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Believe it or not, screw caps might replace corks on bottles |

Believe it or not, screw caps might replace corks on bottles

| Wednesday, August 20, 2003 12:00 a.m

One might think that an industry would be doomed when it knowingly sells a product that 5 percent to 8 percent of the time is defective and unusable at the time it leaves the factory.

Brazen conduct such as this would no doubt cause massive consumer backlash, and the public would quickly lose confidence in the product as the news spread.


Ordinarily, yes — except when it comes to the wine industry.

Producers worldwide traditionally have used corks to seal bottles. Made from the bark of cork oaks, corks are bleached in chlorine as part of the manufacturing process. This sometimes can result in chemical contamination from 2,4,6-Trichloroanisole (246-TCA), a compound that eclectic wine wag Randall Grahm of Bonny Doon Vineyard satirically refers to in his humor tabloid, The National Vinquirer, as “2,4,6 tricootieanisole” or “cork cooties.”

Whatever the chemical name, contaminated corks impart an unmistakably foul, stale, moldy odor and taste to the bottled wine. The only thing to do with a “corked” wine is pour it down the drain.

Discovering a wine is corked is particularly galling, because the producer and wine retailer who long ago pocketed their margins when the bottle cost $20, $50 or even $100 normally can’t be located to make restitution.

Recognizing the problem, but being loath to tamper with the hallowed tradition of “pulling the cork” to open a bottle of wine, producers have experimented with alternate closures. Synthetic corks came into vogue for a while, but consumers have been reluctant to accept the hard plastic cylinders that often are more difficult to wrench out of a bottle with a corkscrew than a real cork.

Another possibility is the Stelvin screw cap closure, popularly known as the screw top, much maligned in wine circles. Screw-cap seals have commonly been associated with cheap wines intended for immediate and quick consumption. The common wisdom of wine snobbery is that no decent, well-made, ageworthy wine comes in a bottle with a screw cap.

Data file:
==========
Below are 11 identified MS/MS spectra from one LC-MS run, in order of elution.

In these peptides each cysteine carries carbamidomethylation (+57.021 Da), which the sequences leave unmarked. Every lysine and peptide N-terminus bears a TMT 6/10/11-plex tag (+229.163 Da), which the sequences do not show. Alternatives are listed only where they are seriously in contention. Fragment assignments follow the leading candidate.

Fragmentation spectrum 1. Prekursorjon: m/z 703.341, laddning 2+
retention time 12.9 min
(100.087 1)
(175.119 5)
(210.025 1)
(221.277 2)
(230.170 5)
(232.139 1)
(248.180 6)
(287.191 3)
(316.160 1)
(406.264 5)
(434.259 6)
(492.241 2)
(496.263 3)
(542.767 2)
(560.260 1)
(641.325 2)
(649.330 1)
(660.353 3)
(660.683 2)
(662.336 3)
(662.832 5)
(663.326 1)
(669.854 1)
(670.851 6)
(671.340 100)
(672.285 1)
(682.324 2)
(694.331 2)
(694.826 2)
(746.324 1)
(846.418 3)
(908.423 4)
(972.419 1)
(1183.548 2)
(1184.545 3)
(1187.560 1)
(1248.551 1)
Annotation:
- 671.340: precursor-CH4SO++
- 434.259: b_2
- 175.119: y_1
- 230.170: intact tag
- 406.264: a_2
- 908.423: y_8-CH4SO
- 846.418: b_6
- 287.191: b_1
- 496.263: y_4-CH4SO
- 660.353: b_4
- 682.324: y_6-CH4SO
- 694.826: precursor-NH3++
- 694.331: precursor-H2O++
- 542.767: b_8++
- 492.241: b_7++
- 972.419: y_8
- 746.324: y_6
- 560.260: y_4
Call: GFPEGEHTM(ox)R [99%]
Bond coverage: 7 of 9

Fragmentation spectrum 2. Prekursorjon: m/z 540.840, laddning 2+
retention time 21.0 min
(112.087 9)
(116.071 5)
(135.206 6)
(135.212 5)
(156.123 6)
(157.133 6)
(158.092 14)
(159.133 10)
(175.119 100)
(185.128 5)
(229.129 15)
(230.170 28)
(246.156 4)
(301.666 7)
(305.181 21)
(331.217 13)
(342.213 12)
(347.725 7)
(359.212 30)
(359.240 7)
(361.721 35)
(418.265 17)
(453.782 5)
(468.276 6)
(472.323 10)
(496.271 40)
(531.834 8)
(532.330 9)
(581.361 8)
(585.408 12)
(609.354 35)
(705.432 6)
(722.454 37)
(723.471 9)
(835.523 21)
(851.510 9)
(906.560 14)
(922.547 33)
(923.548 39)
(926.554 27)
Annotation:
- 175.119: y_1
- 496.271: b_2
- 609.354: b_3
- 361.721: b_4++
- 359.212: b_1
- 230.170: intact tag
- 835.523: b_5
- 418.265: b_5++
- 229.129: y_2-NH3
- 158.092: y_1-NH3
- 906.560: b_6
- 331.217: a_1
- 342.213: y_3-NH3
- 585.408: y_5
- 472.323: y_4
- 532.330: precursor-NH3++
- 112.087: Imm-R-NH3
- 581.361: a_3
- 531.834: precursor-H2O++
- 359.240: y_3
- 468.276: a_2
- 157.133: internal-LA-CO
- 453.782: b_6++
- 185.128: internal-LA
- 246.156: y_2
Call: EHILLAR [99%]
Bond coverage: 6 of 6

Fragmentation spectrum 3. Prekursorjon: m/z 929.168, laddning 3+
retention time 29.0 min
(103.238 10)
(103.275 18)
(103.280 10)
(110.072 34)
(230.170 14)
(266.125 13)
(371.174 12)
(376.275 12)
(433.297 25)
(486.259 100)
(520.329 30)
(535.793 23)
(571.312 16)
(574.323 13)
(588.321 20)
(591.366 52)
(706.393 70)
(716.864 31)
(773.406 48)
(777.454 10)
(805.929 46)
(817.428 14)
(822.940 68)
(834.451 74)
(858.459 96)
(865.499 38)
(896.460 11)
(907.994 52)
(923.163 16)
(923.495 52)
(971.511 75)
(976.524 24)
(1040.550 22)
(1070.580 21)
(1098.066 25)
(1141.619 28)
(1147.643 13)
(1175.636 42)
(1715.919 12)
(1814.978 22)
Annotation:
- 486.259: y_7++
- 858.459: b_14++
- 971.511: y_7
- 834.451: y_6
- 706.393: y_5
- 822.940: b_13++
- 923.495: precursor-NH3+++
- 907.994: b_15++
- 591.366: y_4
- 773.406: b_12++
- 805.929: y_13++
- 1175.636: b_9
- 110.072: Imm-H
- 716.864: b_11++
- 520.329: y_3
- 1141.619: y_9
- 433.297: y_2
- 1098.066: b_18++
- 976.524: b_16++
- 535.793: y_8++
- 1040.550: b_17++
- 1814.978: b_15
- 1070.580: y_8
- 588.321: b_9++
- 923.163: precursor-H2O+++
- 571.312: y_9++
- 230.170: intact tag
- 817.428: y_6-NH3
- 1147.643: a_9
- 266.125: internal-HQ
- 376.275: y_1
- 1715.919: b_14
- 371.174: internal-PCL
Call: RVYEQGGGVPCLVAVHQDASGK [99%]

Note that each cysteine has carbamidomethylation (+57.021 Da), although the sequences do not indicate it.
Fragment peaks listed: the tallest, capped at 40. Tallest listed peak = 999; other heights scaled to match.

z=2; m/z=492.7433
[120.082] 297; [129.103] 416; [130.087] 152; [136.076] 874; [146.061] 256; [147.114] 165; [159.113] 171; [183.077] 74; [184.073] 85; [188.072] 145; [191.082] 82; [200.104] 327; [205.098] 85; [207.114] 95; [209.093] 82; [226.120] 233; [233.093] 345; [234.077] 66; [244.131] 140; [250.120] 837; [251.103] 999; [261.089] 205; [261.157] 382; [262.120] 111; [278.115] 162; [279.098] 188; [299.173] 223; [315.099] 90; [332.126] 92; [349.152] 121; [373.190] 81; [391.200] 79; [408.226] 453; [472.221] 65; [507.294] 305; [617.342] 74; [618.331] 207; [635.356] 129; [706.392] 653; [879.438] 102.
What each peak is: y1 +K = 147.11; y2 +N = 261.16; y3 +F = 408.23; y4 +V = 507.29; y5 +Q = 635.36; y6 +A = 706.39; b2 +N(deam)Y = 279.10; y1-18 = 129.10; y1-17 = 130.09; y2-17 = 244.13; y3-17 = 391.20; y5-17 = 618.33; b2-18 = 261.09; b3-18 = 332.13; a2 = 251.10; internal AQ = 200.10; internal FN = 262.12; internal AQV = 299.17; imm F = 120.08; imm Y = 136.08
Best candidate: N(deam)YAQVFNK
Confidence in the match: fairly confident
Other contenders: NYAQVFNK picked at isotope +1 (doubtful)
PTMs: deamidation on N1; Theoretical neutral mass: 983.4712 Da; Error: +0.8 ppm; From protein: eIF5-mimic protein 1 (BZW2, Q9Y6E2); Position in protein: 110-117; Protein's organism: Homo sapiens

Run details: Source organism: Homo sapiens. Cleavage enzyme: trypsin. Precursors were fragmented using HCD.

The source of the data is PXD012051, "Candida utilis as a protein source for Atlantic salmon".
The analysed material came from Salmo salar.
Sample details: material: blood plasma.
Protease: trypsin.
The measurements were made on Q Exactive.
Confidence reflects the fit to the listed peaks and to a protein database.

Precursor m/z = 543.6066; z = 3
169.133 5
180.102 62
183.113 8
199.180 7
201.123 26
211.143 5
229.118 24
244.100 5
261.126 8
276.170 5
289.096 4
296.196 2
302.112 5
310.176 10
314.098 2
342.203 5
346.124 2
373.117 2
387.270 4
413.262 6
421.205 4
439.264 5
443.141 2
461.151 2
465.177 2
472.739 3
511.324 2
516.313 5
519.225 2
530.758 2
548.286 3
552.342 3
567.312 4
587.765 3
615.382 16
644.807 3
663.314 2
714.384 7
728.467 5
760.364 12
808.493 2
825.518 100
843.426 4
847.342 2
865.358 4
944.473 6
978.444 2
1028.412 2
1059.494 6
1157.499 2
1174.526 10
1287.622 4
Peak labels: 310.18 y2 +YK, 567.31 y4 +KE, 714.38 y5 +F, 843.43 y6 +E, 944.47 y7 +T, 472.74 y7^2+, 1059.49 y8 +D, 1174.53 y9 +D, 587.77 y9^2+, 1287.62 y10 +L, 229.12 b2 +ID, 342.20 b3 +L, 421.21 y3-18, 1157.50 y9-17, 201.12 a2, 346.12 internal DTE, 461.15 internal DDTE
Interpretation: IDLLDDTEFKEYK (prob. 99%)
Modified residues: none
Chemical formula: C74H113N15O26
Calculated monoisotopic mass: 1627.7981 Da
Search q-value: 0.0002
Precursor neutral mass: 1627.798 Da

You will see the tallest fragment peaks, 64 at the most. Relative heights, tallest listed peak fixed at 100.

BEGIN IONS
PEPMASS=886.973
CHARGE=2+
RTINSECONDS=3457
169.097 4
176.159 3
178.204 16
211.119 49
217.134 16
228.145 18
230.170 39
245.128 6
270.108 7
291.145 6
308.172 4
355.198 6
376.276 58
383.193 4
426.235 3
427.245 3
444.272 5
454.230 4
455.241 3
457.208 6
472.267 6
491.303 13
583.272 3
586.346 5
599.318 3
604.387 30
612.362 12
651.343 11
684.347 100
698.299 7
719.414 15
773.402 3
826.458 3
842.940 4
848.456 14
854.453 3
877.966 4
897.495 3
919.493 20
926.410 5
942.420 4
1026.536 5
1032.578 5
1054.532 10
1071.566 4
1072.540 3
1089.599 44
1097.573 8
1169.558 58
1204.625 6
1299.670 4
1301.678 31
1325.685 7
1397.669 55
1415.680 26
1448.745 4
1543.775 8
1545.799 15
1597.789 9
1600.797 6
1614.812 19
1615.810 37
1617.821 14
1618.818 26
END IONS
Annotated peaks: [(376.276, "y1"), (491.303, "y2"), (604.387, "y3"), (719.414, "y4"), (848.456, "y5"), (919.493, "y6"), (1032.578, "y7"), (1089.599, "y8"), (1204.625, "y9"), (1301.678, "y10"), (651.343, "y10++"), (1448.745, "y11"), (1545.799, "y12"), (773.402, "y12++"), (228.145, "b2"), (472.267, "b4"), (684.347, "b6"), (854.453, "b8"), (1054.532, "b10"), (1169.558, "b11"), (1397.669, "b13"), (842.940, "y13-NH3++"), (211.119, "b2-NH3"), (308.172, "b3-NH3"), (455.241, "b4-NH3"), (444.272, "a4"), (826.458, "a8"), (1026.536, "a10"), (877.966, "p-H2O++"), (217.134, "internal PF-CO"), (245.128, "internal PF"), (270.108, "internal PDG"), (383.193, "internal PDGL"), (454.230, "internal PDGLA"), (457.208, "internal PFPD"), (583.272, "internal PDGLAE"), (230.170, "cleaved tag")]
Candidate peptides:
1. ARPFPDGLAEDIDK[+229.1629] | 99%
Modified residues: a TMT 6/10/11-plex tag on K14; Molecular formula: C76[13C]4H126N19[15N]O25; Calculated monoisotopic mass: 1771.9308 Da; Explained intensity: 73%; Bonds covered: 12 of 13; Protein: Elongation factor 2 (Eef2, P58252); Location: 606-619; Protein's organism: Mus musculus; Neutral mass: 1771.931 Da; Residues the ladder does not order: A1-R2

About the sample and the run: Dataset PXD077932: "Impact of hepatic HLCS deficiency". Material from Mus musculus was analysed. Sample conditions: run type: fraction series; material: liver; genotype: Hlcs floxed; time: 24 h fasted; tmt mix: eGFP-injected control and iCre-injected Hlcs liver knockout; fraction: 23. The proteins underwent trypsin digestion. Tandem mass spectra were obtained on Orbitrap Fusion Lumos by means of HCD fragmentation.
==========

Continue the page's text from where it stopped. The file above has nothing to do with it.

But the times they are a changin’.

The trend of using screw-cap closures for fine wines began primarily in New Zealand and Australia and has spread to the United States. An inert food-grade polymer seal ring at the base of each metal screw cap preserves wine, eliminating the risk of taint.

Obviously, screw caps are a snap to open. An easy twist breaks the seal. No more crumbling or stuck corks, and resealing is just as easy as opening.

Even so, the move to screw caps is fairly risky, because numerous skeptics — not to mention the cork producers — are ready to pounce if these wines do not catch on. However, evidence already is mounting to show that screw caps might be the wave of the future.

According to the New Zealand Screwcap Wine Seal Initiative, screw-cap seals permit wines to evolve and age in the bottle while being cellared. Screw-cap seals still permit a small amount of oxygen in the head of the bottle to allow gradual aging; researchers also note that much of the development of wine takes place anaerobically (without oxygen) inside the bottle.